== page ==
What this Florida law means for the future of your investment properties
In place since 2008, real estate investors have been benefiting from Florida’s cap on property taxes for non-homestead properties for almost ten years. However, things might be about to change: an upcoming November 2018 vote on the future of the law has the potential to make a huge impact on the whole real estate market.
What’s the law?
Approved in 2008 as a constitutional amendment, there is currently a 10 percent cap on the increase in property taxes for non-homestead properties in Florida. A non-homestead property is any property that is not used as a primary residence. According to Florida law, rental properties, second homes and commercial properties are all classed as non-homestead properties.
Why was it put in place?
The original purpose of the law was to benefit property owners by reducing inflationary pressures in their tax assessments. It states that non-homestead property taxes cannot be increased in any year by more than 10 percent. This doesn’t apply, however, if the property is sold—if there’s a change in ownership, the county has the right to reassess the value of the property. As a result, property taxes can jump up significantly due to the reassessment and the new taxation level can be implemented immediately.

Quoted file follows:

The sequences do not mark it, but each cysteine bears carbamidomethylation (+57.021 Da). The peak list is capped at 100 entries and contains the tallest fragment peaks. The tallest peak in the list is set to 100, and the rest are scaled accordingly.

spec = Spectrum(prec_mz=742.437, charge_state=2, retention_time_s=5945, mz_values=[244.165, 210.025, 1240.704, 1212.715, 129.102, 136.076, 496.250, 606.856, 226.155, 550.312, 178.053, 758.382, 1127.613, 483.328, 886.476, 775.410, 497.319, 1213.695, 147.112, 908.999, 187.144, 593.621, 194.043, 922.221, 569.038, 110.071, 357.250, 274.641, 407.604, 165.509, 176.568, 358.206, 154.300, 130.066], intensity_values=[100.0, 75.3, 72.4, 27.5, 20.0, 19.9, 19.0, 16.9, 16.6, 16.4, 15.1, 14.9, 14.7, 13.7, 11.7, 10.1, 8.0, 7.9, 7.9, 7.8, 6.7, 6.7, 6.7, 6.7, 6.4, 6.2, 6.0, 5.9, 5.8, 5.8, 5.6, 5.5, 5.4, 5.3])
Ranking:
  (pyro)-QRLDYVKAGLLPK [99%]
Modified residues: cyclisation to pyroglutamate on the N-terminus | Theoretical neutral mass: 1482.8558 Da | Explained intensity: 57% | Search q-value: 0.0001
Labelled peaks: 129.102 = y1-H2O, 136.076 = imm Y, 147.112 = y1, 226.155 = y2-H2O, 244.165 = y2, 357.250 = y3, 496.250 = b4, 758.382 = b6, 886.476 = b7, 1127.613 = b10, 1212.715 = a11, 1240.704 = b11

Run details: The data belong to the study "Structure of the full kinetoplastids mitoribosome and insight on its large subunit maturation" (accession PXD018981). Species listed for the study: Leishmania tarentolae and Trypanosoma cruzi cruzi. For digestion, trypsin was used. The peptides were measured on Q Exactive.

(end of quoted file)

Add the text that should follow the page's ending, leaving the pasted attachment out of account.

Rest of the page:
When is the vote happening?
The tax cap will be on the ballot as a permanent constitutional amendment in this coming November’s election. It will need to be passed by a supermajority (60 percent) of voters.
What will happen if it’s not approved?
If the law is not approved, the limitation on property tax increases for non-homestead assessments is scheduled to expire on January 1, 2019.
If this law goes away, every county in the state of Florida will have the right to reassess all non-homestead properties as they see fit and they won’t be restricted by any property tax caps. The resulting property tax increases could have far-reaching effects. For commercial property owners, the new expense may be passed along to retail tenants, who will ultimately pass it along to their customers. Multifamily owners may choose to increase rents to cover the added expense.
In the case of greatly increased property taxes, some apartment owners might find they are no longer able to afford to keep their properties and may be forced to sell. This could lead to a market correction in Florida, causing damage to property values around the region. One thing’s for certain: there will almost definitely be a huge increase in the number of property assessment appeals filed across the state.
Given the number of businesses, vacation rentals and secondary homes that have benefited from the 10% property tax cap over the past ten years, a strong voter turnout in support of this measure is expected.
No matter what happens in November’s coming ballot, the team at 100Units.com will have all the advice and insights that multifamily owners need. You can follow us on Facebook and LinkedIn, plus you can find our Investor Insights video series on our YouTube channel.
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